Japan confirms avian flu in worker on chicken farm


TOKYO - The Japanese Health, Labor and Welfare Ministry reported Wednesday that one of five people suspected of having been infected with bird flu at a chicken farm in Kyoto prefecture was the first person confirmed to have carried the virus in the country.

Although the ministry said it was "highly likely" that the other four had been infected, it added that none of them displayed symptoms and there was no risk of secondary infection.

It was feared that four employees of Asada Nosan, a poultry company, and a Kyoto prefecture government official had been infected with the pathogenic bird flu virus in February, when the disease spread among chickens at the company's Funai Farm in Kyoto prefecture.

The ministry and other health authorities examined 58 people - 16 farm workers who slaughtered chickens and 42 government officials who entered the farm to sterilize it. Blood samples detected antibodies to the virus in five people.

The ministry believes the man was infected with the virus because he worked at the farm without wearing protective clothing before the company reported the disease to the prefecture government.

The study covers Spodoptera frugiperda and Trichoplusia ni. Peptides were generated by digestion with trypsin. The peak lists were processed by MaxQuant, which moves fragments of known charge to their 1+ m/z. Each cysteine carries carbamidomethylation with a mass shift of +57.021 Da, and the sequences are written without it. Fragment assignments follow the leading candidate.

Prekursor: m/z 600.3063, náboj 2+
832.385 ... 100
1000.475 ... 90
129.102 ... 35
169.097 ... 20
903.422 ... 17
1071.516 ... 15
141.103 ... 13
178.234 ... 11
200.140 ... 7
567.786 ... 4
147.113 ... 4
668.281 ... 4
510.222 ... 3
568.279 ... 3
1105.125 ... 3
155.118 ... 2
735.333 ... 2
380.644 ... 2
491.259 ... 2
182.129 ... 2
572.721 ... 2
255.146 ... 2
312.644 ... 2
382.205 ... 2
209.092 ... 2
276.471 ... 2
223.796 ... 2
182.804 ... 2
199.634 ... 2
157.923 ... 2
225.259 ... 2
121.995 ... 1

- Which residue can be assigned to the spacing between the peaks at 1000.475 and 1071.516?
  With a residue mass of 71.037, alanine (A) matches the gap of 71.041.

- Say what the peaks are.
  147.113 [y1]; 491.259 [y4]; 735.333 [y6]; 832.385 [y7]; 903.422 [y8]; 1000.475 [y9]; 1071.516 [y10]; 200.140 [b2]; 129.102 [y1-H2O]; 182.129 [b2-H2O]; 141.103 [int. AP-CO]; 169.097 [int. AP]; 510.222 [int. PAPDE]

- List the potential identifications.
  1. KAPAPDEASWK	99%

The ministry sent notices to local governments Wednesday, urging them to take protective measures for concerned people immediately when an outbreak of bird flu was suspected.

At a news conference the same day, Mitsuhiro Ushio, head of the ministry's section in charge of infectious diseases, called for calm.

"There's no risk that a person could develop symptoms of bird flu. It's also unlikely that he would infect others with the disease," he said.

The highly pathogenic strain of bird flu appeared at Funai Farm in late February. The ministry said it was almost certain that the man was infected with the virus during that period.

Medical experts said that if the bird flu virus mutates, it could lead to the appearance of a new type of influenza to which human beings have no immunity, creating serious problems.

Last month, the World Health Organization issued a warning, saying the risk of a new type of flu appearing is the highest in recent years. In light of this, medical experts said that the confirmation of the infection had significance.

They said one of the lessons learned from the nation's first case of human infection with bird flu was the importance of the initial response.

After noticing that a large number of chickens were dying, Funai Farm officials left the situation unattended for a week. Asada Nosan managers later faced criminal charges.

According to the ministry, farm employees worked without protective suits or masks for a while before infection among the chickens was officially confirmed. On the other hand, government officials were fully protected when they visited the farm to dispose of the infected chickens and investigate.

Though one of them was judged to be highly likely to be infected, none has been confirmed to carry the virus.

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